Santa Clara is home to one of Cuba's humorist magazines and on the way to the bus station we passed a 88 metre long mural of somewhat political cartoons put together by a collective of satirists: 'Los Humoristas declaring war on war'. It was the only display of its kind that we came across and it seemed pretty progressive in a country with such tight political control.
Cienfuegos, dubbed Pearl of the South, was founded by French immigrants, a 'mere' 200 years ago which makes it one of the newest cities. The centre has a relatively sophisticated atmosphere and is liberally sprinkled with beautiful architecture. There are also more shops than we saw anywhere else - although shopping in Cuba is totally different from what we know. Pretty much all shops are state-run and the range of goods severely limited. Items we consider standard are often not in stock and when they are you won't get any choice between brands. Rum is one of the exceptions to this. Always in plentiful supply, at one service station on the motorway rum and beer were the only items on sale - neither coffee, water or juice was available!
The central Plaza Jose Marti is the most charming square we saw on the trip. It's surrounded by elegant 19th century French-style buildings and even has its own Arco de Triunfo!
The other area to check out is Punta Gorda, an upscale residential area overlooking the bay. Home to some very impressive houses in French, Italian and Moroccan style that have been restored. As everywhere in Cuba, most visitors opt to stay in a Casa Particulares (B&B). Here many of the Casas are palatial in style (although not with that level of luxury) and staying in one offers a great opportunity to see the houses from the inside.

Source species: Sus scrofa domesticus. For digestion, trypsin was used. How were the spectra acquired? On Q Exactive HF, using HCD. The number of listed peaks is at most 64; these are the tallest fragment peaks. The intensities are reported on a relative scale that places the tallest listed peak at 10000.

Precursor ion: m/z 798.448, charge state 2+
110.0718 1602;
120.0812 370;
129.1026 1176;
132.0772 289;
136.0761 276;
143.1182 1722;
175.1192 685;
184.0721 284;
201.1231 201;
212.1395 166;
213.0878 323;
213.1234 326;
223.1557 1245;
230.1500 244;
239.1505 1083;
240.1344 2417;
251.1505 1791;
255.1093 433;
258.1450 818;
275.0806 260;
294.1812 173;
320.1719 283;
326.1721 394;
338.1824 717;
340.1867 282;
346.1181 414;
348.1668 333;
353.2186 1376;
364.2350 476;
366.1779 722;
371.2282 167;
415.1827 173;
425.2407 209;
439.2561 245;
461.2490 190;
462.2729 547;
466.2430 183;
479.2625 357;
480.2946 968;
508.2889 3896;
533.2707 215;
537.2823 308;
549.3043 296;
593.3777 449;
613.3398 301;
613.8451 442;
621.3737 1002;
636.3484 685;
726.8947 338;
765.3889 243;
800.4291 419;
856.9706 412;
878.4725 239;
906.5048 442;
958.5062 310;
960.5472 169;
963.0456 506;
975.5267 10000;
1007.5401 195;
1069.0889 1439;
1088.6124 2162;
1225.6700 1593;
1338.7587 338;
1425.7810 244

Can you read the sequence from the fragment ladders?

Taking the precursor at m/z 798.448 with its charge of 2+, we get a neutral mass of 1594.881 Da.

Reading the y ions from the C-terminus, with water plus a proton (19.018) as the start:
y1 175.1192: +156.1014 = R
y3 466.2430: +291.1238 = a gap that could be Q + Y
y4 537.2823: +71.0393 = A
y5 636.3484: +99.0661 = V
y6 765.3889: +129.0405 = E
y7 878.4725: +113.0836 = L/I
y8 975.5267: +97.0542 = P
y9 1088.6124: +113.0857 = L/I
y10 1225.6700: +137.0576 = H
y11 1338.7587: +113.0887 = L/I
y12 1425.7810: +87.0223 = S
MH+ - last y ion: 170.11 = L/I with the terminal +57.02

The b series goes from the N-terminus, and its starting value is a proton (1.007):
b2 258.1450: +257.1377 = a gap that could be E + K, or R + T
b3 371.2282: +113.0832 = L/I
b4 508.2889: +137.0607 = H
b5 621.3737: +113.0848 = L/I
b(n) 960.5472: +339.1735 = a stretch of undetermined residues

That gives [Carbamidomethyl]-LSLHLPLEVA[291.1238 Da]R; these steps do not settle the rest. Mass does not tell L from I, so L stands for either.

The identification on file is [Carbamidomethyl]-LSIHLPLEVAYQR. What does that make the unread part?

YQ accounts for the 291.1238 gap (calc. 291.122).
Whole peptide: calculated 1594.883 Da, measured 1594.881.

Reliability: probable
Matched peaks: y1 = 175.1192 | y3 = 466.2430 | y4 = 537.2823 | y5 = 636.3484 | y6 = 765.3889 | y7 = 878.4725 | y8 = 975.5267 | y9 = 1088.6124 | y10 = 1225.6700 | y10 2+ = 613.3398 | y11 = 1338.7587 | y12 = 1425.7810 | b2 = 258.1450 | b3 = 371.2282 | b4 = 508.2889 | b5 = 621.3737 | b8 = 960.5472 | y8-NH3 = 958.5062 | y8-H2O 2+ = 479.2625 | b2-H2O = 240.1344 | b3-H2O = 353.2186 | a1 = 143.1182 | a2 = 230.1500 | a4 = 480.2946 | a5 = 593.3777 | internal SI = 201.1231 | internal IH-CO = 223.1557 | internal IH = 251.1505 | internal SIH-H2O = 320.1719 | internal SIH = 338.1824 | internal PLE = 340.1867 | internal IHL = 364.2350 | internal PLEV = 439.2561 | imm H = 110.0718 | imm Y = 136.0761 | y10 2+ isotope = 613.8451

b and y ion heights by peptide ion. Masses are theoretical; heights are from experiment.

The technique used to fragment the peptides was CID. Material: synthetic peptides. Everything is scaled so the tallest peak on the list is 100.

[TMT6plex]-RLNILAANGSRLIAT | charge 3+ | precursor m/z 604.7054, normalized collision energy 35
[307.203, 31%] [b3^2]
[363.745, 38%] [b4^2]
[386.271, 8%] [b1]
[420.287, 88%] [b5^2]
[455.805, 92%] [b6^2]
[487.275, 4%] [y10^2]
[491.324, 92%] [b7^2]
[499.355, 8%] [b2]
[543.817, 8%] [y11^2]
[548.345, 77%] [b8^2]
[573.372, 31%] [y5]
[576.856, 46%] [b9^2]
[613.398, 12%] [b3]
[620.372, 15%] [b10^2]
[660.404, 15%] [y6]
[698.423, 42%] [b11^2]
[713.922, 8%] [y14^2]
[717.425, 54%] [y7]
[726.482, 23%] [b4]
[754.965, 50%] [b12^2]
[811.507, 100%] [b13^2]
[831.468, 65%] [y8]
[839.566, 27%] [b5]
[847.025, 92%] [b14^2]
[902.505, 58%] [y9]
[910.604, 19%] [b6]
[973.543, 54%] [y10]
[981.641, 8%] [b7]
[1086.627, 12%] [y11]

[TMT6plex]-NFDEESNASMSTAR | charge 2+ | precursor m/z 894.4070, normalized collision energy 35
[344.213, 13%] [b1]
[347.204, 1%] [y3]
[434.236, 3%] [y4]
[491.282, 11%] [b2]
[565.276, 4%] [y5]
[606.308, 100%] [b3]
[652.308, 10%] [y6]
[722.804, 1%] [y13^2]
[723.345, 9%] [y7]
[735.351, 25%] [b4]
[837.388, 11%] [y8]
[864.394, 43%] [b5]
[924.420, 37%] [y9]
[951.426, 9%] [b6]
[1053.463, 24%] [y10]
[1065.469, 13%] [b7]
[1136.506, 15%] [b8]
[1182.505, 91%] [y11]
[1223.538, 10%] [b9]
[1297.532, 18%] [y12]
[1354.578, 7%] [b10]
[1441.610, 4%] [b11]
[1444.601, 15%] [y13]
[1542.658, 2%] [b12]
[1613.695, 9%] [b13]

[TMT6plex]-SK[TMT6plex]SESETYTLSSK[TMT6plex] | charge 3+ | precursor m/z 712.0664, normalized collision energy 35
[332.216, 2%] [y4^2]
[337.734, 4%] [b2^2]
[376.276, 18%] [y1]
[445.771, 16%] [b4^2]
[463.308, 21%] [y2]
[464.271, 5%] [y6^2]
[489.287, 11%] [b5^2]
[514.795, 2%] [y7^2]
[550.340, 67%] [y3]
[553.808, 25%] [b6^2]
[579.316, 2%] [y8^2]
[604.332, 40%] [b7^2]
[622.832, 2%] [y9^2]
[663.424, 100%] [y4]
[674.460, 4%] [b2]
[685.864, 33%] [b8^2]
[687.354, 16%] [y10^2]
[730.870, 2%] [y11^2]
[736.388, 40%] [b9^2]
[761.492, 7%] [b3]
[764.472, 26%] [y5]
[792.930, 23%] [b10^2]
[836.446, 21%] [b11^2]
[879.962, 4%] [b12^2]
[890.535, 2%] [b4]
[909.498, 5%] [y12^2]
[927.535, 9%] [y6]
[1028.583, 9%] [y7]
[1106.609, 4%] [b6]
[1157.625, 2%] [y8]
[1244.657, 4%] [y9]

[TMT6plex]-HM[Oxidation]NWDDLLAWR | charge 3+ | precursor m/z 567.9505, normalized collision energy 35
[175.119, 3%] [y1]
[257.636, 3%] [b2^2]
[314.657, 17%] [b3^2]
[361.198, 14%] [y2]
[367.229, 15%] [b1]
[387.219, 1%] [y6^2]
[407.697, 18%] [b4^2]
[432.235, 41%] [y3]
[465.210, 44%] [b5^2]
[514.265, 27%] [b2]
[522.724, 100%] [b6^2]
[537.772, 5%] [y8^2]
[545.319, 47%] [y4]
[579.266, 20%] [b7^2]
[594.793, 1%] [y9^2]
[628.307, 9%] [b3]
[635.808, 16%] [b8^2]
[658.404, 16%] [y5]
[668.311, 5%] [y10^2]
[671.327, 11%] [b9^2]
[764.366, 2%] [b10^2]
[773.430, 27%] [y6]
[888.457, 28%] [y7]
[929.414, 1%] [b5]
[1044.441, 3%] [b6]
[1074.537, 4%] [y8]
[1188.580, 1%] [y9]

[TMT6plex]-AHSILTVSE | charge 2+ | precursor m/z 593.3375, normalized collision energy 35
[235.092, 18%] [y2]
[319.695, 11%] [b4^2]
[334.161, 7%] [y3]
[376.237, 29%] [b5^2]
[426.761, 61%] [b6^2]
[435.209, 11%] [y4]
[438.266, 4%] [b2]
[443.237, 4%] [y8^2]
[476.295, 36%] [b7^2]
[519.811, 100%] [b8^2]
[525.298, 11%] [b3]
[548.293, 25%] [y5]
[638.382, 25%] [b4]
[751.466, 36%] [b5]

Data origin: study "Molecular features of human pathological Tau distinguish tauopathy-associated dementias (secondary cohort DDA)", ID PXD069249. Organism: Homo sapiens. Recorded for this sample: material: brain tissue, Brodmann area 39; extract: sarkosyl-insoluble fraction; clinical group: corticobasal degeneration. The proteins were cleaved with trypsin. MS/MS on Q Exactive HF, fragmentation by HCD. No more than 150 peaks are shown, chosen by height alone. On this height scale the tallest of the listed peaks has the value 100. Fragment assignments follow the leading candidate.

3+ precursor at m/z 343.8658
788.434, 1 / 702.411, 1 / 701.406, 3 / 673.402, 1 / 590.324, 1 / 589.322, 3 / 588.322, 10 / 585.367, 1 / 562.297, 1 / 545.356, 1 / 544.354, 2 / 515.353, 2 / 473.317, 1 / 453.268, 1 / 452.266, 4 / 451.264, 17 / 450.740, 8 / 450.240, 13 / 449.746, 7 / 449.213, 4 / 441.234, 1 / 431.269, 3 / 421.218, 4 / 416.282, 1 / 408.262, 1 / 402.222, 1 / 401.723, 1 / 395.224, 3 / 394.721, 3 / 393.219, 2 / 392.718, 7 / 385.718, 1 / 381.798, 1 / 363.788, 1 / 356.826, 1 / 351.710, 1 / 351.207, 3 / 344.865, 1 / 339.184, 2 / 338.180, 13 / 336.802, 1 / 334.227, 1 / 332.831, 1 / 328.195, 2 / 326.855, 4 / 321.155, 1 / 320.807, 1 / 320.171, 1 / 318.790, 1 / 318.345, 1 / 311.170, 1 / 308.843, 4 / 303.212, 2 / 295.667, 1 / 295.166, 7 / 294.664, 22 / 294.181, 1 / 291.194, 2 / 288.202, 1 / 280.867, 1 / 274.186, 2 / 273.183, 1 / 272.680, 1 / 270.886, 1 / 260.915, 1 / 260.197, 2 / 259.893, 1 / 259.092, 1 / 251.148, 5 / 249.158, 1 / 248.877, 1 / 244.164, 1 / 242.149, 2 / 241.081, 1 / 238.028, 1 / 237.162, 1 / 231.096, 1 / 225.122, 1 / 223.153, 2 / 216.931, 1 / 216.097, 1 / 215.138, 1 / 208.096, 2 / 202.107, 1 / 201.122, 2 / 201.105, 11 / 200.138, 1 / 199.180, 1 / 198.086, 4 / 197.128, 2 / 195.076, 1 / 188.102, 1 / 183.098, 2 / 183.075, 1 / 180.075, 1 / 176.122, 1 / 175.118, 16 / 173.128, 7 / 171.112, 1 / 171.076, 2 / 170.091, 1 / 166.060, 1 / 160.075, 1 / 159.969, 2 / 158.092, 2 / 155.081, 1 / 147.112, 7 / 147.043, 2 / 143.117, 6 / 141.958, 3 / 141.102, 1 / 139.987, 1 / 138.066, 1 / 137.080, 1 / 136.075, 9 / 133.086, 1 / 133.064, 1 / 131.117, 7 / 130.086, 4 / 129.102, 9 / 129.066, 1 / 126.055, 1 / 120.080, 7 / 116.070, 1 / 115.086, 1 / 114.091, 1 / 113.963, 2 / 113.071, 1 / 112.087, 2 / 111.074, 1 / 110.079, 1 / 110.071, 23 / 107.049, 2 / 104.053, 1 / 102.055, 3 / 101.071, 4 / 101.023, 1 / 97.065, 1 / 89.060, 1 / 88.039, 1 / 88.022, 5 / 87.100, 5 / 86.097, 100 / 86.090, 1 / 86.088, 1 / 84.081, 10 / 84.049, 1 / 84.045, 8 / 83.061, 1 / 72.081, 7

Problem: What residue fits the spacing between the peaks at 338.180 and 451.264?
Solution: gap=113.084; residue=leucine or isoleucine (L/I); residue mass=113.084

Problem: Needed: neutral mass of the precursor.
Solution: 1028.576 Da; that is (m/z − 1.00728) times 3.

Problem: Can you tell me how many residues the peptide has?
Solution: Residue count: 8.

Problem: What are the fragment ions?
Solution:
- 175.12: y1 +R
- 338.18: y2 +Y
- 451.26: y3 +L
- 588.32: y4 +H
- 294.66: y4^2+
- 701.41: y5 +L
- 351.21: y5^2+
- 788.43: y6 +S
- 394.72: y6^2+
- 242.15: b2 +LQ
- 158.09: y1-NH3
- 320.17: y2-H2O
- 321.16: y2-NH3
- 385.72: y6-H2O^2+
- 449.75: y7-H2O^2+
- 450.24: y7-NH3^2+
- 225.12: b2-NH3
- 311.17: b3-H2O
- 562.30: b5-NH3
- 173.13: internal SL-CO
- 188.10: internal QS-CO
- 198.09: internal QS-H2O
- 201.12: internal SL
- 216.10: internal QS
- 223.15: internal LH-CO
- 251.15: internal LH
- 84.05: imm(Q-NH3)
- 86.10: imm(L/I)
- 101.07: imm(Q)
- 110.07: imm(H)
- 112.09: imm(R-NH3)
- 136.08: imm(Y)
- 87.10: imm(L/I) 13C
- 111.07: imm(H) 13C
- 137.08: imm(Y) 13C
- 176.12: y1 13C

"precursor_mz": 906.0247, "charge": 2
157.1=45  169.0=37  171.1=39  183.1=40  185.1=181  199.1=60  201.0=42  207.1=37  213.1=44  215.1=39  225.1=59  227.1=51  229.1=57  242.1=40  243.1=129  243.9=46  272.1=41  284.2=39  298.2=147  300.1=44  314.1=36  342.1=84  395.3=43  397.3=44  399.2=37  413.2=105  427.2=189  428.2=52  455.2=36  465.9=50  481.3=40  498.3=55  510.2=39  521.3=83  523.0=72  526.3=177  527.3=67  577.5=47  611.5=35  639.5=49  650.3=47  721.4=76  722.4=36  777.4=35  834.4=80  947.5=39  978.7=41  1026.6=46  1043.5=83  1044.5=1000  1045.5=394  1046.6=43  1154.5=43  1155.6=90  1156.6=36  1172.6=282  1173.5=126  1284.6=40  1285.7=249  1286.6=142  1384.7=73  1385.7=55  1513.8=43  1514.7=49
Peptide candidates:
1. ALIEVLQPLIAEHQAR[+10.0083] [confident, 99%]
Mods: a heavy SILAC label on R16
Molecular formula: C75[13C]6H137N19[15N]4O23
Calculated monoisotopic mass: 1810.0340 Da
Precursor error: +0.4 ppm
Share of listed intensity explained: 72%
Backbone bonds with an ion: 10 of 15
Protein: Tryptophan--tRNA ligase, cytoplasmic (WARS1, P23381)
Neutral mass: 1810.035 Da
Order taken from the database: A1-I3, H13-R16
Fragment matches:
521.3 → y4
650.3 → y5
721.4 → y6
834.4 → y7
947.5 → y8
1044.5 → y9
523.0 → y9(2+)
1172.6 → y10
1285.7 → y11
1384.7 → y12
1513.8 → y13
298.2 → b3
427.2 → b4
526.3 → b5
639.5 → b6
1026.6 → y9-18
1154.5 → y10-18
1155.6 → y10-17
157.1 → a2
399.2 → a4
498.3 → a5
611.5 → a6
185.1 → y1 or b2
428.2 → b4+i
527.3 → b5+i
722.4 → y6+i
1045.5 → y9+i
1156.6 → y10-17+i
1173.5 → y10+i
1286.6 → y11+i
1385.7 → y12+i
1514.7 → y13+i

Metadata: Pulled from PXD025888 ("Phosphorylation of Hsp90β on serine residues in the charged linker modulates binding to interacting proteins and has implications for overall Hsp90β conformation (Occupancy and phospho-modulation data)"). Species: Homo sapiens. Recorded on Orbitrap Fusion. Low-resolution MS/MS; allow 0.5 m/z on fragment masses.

The Vinales valley, east of Havana is unspoilt and one of the best places to get out into nature. Flat-topped limestone mountains add drama to the landscape and although the tiny town is heavily visited it retains a simple charm.
Activities are distinctly rural; horseback riding and treks through the valley or visiting caves and tobacco farms. The centre of town is quiet in the morning but by afternoon and evening the main street fills up with visitors back from their day trips and looking for food, drinks and music.
The area is famous for producing the world’s finest tobacco and we enjoyed the colourful explanations from Alfredo (at his small farm just outside town) of how the tobacco leaves are dried and then treated with a mix of cinnamon (for colour), honey and rum (for flavour and aroma) and lime juice to protect the leaves.
Cuba is bigger than you expect, it's 1100 km long. The eastern part of the island is less visited however road conditions makes for a slow journey. The drive from Havana to Baracoa, where Columbus first made landfall, is 20 hours. Plenty of time to consider all the things you hate and love about travelling in Cuba! For anybody who makes it all the way to Baracoa by land I would definitely recommend one of the trice weekly flights back to Havana. You've earned it!